The empire of hypocrisy
Those who care about peace and justice needs to challenge the lies of the war machine.
"WHEN MANY thousands of innocent civilians are faced with the danger of being wiped out, and we have the capacity to do something about it, we will take action."
Those were the words of Barack Obama speaking on August 7 to justify air strikes in Iraq. The statement was characteristic of the rhetoric always rolled out to defend U.S. military intervention--a self-serving story about America's noble commitment to human rights, the liberation of the oppressed, the goals of freedom and democracy.
This time, though, Obama voiced them after the world had watched in horror for a full month as the U.S.-supplied Israel Defense Forces attacked "many thousands of innocent civilians" in Gaza.
Day after day, the "world's most moral military" pounded one of the most densely populated places on Earth. Israel's "precision" strikes leveled whole neighborhoods, murdered civilians as they fled and destroyed Gaza's energy and water treatment infrastructure. UN shelters struggled to help the hundreds of thousands of Palestinians who had been told to flee their homes because their neighborhoods were about to be bombed. Then the shelters where they sought safety were bombed.
The people of Gaza have certainly been "faced with the danger of being wiped out" since Israel launched the latest stage of its colonial war on Palestine. So what "action" did Barack Obama and the U.S. government take?
In the midst of Israel's war-crimes spree, Obama gave Israel special permission to tap into a U.S. reserve of mortars, grenades and other munitions warehoused on Israeli territory to deal with "emergent" crises.
Most of the media reporting about the U.S. warplane and drone strikes in Iraq emphasizes the administration's claim that it is protecting the Yazidi religious minority, thousands of whom are stranded on Mount Sinjar and surrounded by hostile fighters from the Islamic State in Iraq and Syria (ISIS), a radical Sunni fundamentalist insurgency. Actually, most of the U.S. air strikes have taken place more than 100 miles away, where ISIS fighters are threatening Erbil, the capital of the Iraqi Kurdistan Region, a crucial part of U.S. imperial hopes of maintaining some influence over Iraq's future.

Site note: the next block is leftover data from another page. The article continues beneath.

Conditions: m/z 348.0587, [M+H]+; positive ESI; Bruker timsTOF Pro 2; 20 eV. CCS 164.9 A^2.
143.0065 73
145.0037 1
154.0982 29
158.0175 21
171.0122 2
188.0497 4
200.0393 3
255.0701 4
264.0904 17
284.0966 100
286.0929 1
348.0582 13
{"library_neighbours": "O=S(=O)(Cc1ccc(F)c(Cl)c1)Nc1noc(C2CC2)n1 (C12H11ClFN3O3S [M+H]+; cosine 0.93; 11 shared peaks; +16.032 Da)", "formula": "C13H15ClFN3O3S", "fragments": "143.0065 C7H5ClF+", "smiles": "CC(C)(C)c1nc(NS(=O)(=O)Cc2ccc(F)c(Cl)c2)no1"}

But even if you focus only on the attacks around Mount Sinjar, Washington has proven over many long years that its main concerns are its own interests. "The United States of America has no claim on the language of 'humanitarian aid' to Iraq after what it did to that country," wrote Middle East expert Juan Cole wrote. "It is rather as though Washington should send Meals Ready to Eat [provided by the U.S. Army to soldiers in the field] to the good people of Hiroshima and Nagasaki."
In the end, the main difference between the Palestinians and the Yazidis is that one group is being bombed by a U.S. ally and the other group is being menaced by a U.S. enemy. In both cases, the U.S. Empire couldn't care less about the people enduring the nightmare of war--whether it shrugs them off as "collateral damage" or champions them as "innocent civilians."
The real aim of the Obama administration is to maintain U.S. domination of the Middle East and control over the oil that lies under the ground--what was once described by the U.S. State Department as "a stupendous source of strategic power and one of the greatest material prizes in world history."
WITH THE Obama administration now openly considering the use of ground troops in Iraq, the scramble is on to assign blame for the disaster of a quarter century of U.S. military intervention in Iraq.
Obama blames the Bush administration for pursuing a "stupid" war in the first place. Republicans like Sen. John McCain blame Obama for prematurely withdrawing U.S. troops. Then there's Hillary Clinton, Obama's former secretary of state and frontrunner for the Democratic presidential nomination, who echoes the Bush administration's neoconservatives as she makes her case to be the next Hawk-in-Chief.
And all sides can agree to blame Nuri al-Maliki, the Iraqi prime minister installed in power by the U.S. during its occupation of Iraq, who the U.S. wants to dump in favor of another Shia establishment political leader to preside over a "national unity" government--though Maliki himself isn't going without a fight.
Speaking on CBS Evening News on August 12, former Deputy CIA director-turned-national security analyst Michael Morell declared:
Prime Minister Maliki was the biggest source of the problem. He was more responsible than anybody else for ISIS's rise. His disenfranchisement of the Sunnis in Iraq led them to support ISIS. So moving on to a new government that can bring the Kurds, the Sunnis and the Shia together creates a real opportunity for the government to take on ISIS in full force.
There are just a few facts that get in the way of this tall tale.
First of all, Maliki was plucked from relative obscurity in 2006 and thrust into power as a creature of the U.S. occupation. A New Yorker article by Dexter Filkins describes how the U.S. Ambassador to Iraq Zalmay Khalilzad stunned Maliki with the proposal that he become prime minister--but Maliki eventually came around, and Washington pulled the strings to get him installed in office.